Temperature-measuring device made from two wires

Thermocouple is a simple device to measure temperature by using Seebeck effect where a current is created in a heated conductor. The amount of current depends on temperature and the material from which the conductor was made. It's a common tool when measurement of relatively high temperatures is needed, also a lot of altimeters can measure temperature by using a thermocouple that usually is part of the multimeter set.

The thermocouple consist of two different conductors placed in the same temperature, because each one is made from a different material, the voltage that they produce differs. A thermocouple measure difference between those voltages.

In this post, I will present a simple version of a thermocouple, that I made by myself. If you like the idea of building your own sensors (even just for fun), you might be also interested in articles about home-made photo-element and DYI pressure sensor

I've tried built this sensor as simple as possible, so I used iron nail and a copper wire as parts of the thermocouple. I used a multimeter to measure voltage created by the thermocouple.

Without a source of a heat, the multimeter shows 0mV, when the thermocouple is heated, it shows 0,7mV. This is demonstrated on below images.

A small candle was used as a heater, that's why there's a black coating (soot) on the thermocouple.

Since I was only interested in building a working prove of concept, I didn't perform any calibration.

For me it's amazing that such a simple thing can produce quite a lot of energy - it can be directly measured with a multimeter, without any amplification.

12 comments:

  1. Very nice demonstration! There is no expencive material, nor complex making process ;)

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  2. Would it be possible to measure room temperature with this device? Would it create sufficient voltage?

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    1. TBH I don't know, but I think that it's not possible (at least directly) - a thermocouple measure difference in temperatures between its ends, if the ends have the same temperature, then no current is created. It's possible to measure temperature of things that are hotter or colder that environment, but it's impossible to measure the temperature of the environment.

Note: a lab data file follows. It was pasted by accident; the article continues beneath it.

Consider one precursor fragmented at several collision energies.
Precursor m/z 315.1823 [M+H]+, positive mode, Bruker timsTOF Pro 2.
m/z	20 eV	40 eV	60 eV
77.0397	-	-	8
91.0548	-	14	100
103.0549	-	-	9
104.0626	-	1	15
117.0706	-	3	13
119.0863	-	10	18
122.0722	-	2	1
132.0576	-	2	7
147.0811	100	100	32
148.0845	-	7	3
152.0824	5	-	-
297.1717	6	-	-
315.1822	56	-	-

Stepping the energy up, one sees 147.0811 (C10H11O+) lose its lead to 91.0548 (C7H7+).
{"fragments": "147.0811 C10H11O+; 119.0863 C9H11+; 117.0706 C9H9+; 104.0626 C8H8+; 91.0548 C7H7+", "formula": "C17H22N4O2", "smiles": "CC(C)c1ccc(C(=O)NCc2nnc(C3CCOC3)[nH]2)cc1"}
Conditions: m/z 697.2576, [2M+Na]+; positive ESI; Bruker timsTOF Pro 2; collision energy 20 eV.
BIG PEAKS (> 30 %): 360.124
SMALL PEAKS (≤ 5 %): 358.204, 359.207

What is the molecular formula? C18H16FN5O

..but as I said, I'm not sure.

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    2. For room temperature it would be impractical, better results could be achieved with a regular terminator (you can obtain one from a broken laptop power supplier) or diode/transistor.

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  3. You really should solder those cables :)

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    1. Yeah, it looks awfull now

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    2. Yes, but it's just a prove of concept, also it's hard to solder iron objects and I didn't have soldering acid.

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  4. Very nice demonstration! Thanks Robert for sharing it! This was well put together. I doubt I would of done any better creating something like this. lol.

    Thanks again!


    For those interested in purchasing a thermocouple, a great place to go to is Thermo/Probes Inc. For more information, feel free to check out their website!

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  5. Very interesting.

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